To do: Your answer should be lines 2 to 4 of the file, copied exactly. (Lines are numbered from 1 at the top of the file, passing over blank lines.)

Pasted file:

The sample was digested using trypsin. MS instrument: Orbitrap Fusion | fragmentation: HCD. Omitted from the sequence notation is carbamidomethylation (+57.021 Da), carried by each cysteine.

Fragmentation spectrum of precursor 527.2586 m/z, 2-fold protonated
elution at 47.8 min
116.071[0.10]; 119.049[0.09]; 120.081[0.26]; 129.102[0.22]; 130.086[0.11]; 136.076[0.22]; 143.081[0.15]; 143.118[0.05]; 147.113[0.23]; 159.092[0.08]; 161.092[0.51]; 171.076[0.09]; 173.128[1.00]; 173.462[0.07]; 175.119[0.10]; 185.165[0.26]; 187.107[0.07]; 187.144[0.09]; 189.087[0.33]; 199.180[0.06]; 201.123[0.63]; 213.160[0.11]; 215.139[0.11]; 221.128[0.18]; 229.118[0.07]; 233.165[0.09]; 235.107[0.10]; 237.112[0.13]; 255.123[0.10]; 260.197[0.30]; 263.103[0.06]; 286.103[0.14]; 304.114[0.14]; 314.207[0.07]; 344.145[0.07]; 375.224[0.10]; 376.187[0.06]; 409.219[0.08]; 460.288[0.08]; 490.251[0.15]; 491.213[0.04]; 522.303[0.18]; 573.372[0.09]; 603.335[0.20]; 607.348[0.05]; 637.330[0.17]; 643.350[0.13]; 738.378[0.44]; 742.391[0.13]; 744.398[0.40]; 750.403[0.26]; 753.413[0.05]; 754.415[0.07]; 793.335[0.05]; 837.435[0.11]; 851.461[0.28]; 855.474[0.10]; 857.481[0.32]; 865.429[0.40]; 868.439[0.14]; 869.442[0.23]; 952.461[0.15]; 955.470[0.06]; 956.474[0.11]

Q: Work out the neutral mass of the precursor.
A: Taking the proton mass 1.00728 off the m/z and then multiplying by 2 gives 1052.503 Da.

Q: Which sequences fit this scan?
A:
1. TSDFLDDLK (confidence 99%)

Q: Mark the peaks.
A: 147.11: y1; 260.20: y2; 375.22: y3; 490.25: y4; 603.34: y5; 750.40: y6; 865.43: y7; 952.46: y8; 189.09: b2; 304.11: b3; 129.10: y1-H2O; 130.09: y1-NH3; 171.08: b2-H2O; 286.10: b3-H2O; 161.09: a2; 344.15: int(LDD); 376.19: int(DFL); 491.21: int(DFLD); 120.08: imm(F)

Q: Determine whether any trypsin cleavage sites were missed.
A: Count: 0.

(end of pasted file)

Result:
Fragmentation spectrum of precursor 527.2586 m/z, 2-fold protonated
elution at 47.8 min
116.071[0.10]; 119.049[0.09]; 120.081[0.26]; 129.102[0.22]; 130.086[0.11]; 136.076[0.22]; 143.081[0.15]; 143.118[0.05]; 147.113[0.23]; 159.092[0.08]; 161.092[0.51]; 171.076[0.09]; 173.128[1.00]; 173.462[0.07]; 175.119[0.10]; 185.165[0.26]; 187.107[0.07]; 187.144[0.09]; 189.087[0.33]; 199.180[0.06]; 201.123[0.63]; 213.160[0.11]; 215.139[0.11]; 221.128[0.18]; 229.118[0.07]; 233.165[0.09]; 235.107[0.10]; 237.112[0.13]; 255.123[0.10]; 260.197[0.30]; 263.103[0.06]; 286.103[0.14]; 304.114[0.14]; 314.207[0.07]; 344.145[0.07]; 375.224[0.10]; 376.187[0.06]; 409.219[0.08]; 460.288[0.08]; 490.251[0.15]; 491.213[0.04]; 522.303[0.18]; 573.372[0.09]; 603.335[0.20]; 607.348[0.05]; 637.330[0.17]; 643.350[0.13]; 738.378[0.44]; 742.391[0.13]; 744.398[0.40]; 750.403[0.26]; 753.413[0.05]; 754.415[0.07]; 793.335[0.05]; 837.435[0.11]; 851.461[0.28]; 855.474[0.10]; 857.481[0.32]; 865.429[0.40]; 868.439[0.14]; 869.442[0.23]; 952.461[0.15]; 955.470[0.06]; 956.474[0.11]